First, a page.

- Lemon is one of the most versatile of the oils and may be use in creams, lotions, vapors, and burners, massage oils, in the bath, mouthwash recipes and hair products.
It is non-toxic but may cause skin irritations and skin sensitivity in some individuals. It is photo-toxic and should be avoided, even in small quantities, in prolonged sun exposure.
Tangerine oil is also referred to as European mandarin, naartji and true mandarin. Native to China it arrived in Europe in the early 19th century and then America who is a large producer of tangerine today. A sweet zesty citrus oil, it is terrific for the circulatory system, relieving stress, aiding the digestive system and reducing stretch marks.
The main differences between tangerine and mandarin are tangerines are harvested in November and mandarins in February. Tangerines are also deeper in color and seedless, whereas mandarins are more yellow than orange and have small pips.
Tangerine oil is commonly used in burners, vapors, lotions, creams, massage oils and in the bath. Another citrus oil to be careful of in the sun and should be avoided when in the sun for long periods of time.
This wonderful essential oil is extracted from the Boswellia tree and is often known as Oilbanum and gum thus.
Frankincense is woody and spicy oil that is calming, soothing and rejuvenating to body and mind and homemade frankincense recipes are popular.
The oil originates in the Middle East and is extracted from a hardened resin from the bark of the tree and is one of the more expensive essential oils. Prices can vary from under $10 to near $100 a bottle.
It is non-toxic, non irritating oil that may be used by even the highly sensitive of skins. Its tonic effect on the skin makes it perfect for using in a face wash and compresses. In face creams and lotions it has the ability to benefit dry dehydrated skin and oily skin.
Use it in burners, vaporizers, in the bath or with base oil as beneficial massage oil.
One of the most popular fragrances, neroli is also known as orange flower, orange blossom and neroli bigarade.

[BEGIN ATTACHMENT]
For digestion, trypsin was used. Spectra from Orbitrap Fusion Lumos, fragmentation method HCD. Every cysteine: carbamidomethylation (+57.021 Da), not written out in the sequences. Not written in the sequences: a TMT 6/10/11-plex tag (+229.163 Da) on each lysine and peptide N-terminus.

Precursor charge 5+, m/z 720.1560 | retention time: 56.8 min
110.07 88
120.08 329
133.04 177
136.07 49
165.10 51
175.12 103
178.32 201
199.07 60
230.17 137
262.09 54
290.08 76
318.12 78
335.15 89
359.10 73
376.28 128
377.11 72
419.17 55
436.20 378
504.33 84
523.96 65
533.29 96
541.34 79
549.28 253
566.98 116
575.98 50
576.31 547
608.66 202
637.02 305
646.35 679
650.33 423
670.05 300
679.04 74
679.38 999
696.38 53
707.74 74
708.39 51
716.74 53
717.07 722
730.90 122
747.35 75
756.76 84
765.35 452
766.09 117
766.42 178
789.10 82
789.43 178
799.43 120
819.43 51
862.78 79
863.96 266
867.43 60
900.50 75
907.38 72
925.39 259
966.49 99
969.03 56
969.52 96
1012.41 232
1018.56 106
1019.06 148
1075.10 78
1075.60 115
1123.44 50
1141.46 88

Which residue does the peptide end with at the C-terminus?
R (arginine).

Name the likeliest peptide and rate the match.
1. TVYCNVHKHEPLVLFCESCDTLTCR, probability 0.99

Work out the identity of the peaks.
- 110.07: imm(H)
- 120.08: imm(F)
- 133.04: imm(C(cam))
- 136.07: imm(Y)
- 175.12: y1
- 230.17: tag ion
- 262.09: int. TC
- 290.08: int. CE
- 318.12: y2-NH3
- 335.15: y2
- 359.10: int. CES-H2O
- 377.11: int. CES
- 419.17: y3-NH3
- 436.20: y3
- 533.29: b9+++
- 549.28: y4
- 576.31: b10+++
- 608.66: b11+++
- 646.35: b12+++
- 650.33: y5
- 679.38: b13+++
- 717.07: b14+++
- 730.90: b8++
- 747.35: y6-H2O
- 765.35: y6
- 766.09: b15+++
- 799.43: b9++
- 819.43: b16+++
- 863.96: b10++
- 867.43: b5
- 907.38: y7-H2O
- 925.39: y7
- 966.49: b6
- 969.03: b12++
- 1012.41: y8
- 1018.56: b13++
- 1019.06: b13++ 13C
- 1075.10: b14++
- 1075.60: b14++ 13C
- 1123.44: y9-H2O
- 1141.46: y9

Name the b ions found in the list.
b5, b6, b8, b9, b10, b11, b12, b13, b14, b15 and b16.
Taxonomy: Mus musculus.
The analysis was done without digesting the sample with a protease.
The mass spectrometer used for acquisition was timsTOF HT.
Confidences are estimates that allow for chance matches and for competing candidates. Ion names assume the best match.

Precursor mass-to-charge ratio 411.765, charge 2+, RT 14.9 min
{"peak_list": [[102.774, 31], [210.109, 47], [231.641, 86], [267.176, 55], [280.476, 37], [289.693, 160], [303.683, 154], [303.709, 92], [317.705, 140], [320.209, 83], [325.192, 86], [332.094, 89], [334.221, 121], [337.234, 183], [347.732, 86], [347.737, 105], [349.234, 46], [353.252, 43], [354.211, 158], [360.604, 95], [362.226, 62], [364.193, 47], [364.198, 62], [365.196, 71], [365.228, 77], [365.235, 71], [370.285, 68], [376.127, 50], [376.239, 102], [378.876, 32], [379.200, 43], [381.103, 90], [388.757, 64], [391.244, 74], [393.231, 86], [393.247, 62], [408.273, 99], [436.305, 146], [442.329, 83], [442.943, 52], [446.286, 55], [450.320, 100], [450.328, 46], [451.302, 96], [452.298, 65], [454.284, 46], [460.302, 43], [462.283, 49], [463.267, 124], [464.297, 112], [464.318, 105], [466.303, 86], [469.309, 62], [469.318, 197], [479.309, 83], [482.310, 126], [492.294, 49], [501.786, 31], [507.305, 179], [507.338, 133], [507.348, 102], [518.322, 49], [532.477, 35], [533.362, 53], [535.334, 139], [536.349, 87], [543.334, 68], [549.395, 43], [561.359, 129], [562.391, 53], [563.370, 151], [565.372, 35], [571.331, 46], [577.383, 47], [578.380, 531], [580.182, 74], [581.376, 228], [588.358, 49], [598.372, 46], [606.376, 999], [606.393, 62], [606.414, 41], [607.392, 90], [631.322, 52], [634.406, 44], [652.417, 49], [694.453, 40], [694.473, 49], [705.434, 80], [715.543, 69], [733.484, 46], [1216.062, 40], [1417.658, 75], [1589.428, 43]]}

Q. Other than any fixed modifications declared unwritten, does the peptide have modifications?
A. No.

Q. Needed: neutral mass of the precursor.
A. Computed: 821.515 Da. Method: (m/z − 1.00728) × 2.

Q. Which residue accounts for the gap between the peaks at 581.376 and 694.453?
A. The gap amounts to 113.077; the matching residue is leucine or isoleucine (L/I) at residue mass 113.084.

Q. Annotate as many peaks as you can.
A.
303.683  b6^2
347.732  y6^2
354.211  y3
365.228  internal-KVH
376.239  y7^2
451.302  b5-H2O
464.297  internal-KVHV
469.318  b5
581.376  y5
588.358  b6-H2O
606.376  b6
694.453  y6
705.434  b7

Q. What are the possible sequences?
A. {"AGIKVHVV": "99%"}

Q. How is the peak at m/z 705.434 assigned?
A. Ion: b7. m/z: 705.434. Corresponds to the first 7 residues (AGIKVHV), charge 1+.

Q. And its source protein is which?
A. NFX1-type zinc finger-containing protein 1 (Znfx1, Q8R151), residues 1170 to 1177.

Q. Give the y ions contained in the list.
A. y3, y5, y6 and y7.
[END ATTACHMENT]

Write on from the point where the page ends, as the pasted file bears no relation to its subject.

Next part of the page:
It has an extensive range of both therapeutic and skin benefits not forgetting it has the most incredible scent. Floral, sweet and haunting it is said to have been named after an Italian princess, Countess of Nerola who used this fragrance as perfume, in her bathwater and even for scenting gloves.
The oil is extracted from the delicate flowers of the Bitter orange tree and is commonly used in perfume making.
One of the most relaxing oils it is useful for anxiety, insomnia, fatigue, shock, depression and neuralgia to name a few benefits.
In fact it is so relaxing it should be used with caution if a sharp and focused head is required. In skin care, it aids cell regeneration, rejuvenates skin tissue, deep scarring and broken capillaries.
As with many essential oils it may be used in vapors, burners, in massage oils, the bath and in a variety of skin care products. Neroli essential oil is non-toxic, non- irritating, non-sensitizing and non-phototoxic.
Myrrh oil is commonly known as myrrha, bola, gum, common myrrh and hirabol myrrh.
A warm and musky oil that has been called magical, it has a spiritual quality that is said to have this magical effect on treating women’s complaints and a body detoxifier.
Native to Yemen, Somalia and Arabia, the oil is extracted in a similar way to frankincense, from the bark of a tree and then from the hardened resin.
Myrrh is a great healing oil and may be use for colds, diarrhea, mouth and gum disorders to name a few.
It is a beneficial in providing relief for period pains and for easing difficult labor in childbirth. Myrrh may be utilized in the full spectrum of uses, namely skin care creams, mouthwash, compresses, vaporizers, oil burners, massage oil and in the bath.
Myrrh is non-irritating and non-sensitizing however it may be toxic when used in high doses so should always be avoided during pregnancy as it can act as a uterine stimulant.
What interests you most about homemade perfume?
This content is accurate and true to the best of the author’s knowledge and is not meant to substitute for formal and individualized advice from a qualified professional.
© 2013 Suzanne Ridgeway